Sunday, April 6, 2014
the supposedly self-maintaining organism
Claire Colebrook's Death is not about Modernism, though I quoted from it a few posts ago and that quote was a quote about Modernism; but she is writing about the extinction of the human race. The arts are not dealing well, she says. One day it will happen but we are not prepared. Artists go up to a point and then they baulk. All of our post-apocalypses have people in them. The end of the world will come and go and we think will still be running around the streets shooting vampires. Summoned into a fresh life of weary heroism. Untrue! This is where prose and its “disintegration” come into her argument. “[I]t is only when writing is liberated from life, when one no longer grounds systems of inscription on the supposedly self-maintaining organism, that one disrupts the normalizing figure of bodily life.” The apocalypse is the moment of incorruptable disruption. The normalizing figure of bodily life will vanish.
Modernism seems optimistically added-on in this book, not conclusive or even decisive – it comes along like a thought that has just occurred to her -- but her central point still stands, and if personal death had always been dealt with as falsely as species death usually is, then literature, I think, would feel like a more dishonest enterprise or maybe a more relentlessly playful one, very sweatily playful, until frivolous might be the word I'm looking for, and every character would come back as a ghost, not really gone, just feinting, now returning to continue the story in a slightly different way, maybe with two heads, the equivalent of the post-apocalypse with the campfire 'mongst the muddy ruins and all the can openers gone missing.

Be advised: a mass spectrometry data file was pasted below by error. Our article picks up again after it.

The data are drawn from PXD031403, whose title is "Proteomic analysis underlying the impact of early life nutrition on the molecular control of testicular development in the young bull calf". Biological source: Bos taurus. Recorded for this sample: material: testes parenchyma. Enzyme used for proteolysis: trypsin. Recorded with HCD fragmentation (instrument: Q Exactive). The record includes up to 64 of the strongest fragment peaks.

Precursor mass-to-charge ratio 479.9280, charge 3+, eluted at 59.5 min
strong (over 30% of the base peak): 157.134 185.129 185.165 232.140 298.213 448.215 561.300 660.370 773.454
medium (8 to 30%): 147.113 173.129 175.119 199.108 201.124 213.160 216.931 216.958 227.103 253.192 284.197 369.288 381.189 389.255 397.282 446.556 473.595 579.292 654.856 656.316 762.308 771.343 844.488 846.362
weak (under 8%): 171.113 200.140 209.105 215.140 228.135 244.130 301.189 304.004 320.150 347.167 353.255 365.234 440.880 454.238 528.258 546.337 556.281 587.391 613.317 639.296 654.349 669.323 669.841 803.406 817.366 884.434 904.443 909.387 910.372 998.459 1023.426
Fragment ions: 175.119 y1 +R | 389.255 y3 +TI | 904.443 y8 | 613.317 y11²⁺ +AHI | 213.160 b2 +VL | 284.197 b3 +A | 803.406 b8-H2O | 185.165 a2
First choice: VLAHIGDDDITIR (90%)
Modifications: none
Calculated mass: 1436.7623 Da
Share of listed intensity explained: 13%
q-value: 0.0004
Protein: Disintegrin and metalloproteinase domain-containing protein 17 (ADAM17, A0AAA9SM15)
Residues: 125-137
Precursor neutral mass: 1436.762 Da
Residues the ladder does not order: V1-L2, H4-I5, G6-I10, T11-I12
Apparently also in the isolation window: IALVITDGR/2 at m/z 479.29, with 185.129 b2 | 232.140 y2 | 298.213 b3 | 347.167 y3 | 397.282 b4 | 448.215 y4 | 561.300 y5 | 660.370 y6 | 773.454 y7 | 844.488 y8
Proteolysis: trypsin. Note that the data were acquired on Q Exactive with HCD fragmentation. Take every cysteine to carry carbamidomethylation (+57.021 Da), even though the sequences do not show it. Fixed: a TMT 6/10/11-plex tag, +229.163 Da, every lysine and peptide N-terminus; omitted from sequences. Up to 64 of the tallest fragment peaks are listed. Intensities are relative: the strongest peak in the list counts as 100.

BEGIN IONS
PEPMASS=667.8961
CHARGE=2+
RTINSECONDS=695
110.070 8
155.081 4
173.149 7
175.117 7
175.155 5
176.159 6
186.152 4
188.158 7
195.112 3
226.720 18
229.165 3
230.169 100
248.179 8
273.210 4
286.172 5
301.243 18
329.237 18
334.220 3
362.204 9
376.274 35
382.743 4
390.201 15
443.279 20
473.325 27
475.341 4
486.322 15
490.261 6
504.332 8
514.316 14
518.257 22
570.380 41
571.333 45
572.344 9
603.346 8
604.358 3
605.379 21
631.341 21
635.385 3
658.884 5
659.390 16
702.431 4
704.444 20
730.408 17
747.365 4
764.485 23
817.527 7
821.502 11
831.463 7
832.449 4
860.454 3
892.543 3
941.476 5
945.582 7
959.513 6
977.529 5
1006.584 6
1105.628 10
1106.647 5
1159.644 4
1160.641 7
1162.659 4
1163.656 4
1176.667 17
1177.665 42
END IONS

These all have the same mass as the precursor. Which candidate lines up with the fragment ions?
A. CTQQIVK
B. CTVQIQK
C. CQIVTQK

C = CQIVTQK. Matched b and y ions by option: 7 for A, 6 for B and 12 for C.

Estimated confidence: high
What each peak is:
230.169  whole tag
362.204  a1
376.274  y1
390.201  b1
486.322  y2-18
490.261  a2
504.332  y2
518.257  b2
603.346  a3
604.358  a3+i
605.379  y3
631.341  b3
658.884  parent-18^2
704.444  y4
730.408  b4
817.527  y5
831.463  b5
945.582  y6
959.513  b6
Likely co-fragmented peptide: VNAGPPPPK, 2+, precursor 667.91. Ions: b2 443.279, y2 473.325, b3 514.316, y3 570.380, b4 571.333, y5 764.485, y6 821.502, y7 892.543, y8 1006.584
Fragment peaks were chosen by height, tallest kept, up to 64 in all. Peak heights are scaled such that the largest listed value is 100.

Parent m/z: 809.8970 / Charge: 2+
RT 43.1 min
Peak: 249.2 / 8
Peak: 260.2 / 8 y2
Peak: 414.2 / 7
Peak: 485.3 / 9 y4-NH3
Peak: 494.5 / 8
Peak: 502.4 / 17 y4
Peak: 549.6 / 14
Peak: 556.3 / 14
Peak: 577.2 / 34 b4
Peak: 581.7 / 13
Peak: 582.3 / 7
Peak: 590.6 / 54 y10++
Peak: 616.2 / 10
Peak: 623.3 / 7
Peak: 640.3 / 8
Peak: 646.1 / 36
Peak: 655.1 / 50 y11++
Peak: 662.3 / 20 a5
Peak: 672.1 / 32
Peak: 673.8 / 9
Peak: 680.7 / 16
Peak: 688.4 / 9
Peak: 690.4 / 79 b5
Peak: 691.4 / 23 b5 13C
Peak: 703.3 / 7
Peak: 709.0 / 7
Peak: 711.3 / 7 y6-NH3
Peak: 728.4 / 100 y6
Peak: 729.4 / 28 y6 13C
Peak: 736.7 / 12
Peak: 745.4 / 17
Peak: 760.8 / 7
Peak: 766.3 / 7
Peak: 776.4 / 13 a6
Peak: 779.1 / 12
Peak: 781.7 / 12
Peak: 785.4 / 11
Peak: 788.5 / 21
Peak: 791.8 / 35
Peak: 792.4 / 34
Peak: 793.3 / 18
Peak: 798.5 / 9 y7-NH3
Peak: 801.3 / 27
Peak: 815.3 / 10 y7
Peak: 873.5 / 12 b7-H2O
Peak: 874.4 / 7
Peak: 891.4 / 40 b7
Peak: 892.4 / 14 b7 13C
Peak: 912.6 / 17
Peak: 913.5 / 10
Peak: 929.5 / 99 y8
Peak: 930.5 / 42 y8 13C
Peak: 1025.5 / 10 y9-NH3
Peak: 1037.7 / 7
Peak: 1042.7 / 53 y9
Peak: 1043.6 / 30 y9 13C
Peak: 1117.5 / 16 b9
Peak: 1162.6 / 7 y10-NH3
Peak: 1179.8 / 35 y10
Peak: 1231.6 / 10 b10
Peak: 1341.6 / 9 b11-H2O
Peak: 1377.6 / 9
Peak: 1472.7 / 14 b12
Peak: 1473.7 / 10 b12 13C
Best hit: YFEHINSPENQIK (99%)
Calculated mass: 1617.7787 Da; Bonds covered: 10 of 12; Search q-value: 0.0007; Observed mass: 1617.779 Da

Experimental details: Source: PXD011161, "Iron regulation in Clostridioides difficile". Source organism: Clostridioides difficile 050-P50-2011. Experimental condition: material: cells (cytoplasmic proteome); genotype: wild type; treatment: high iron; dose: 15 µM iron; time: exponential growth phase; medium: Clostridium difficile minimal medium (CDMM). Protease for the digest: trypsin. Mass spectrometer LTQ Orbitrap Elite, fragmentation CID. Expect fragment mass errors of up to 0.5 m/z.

Or else the last person on earth poisons themselves and the book ends there, predicting the moment of disintegration but not venturing in, or it is like John Crowley's Little, Big and the cast has moved on to a different place, the slow crumbling of the old place described by the author but this description is a sweetly sad goodbye from a creator who can't follow them to the next iteration of their existences. They have gone to fairyland, which is beyond description. Their adventures will have to be imagined in some other way. Dead but not dead dead. Equivalent to the inhabitants of an escape pod volunteering for detachment from the mother ship. Compare Gertrude Stein at the end of The Making of Americans, hammering herself spastically into a cul de sac. She tries to summarise everything, she gives up, there's nowhere smaller to go, she has pounded her “history of men and women” into fragments but each set of words, no matter how basic they are, makes her pen hop on to another set of words, nothing final, but nothing more to say that is meaningful either, the story told and told and told but the words keep coming in their ever-tinier permutations, rattling on almost beyond meaning but retaining a trace of it, that indelible serpent of intent.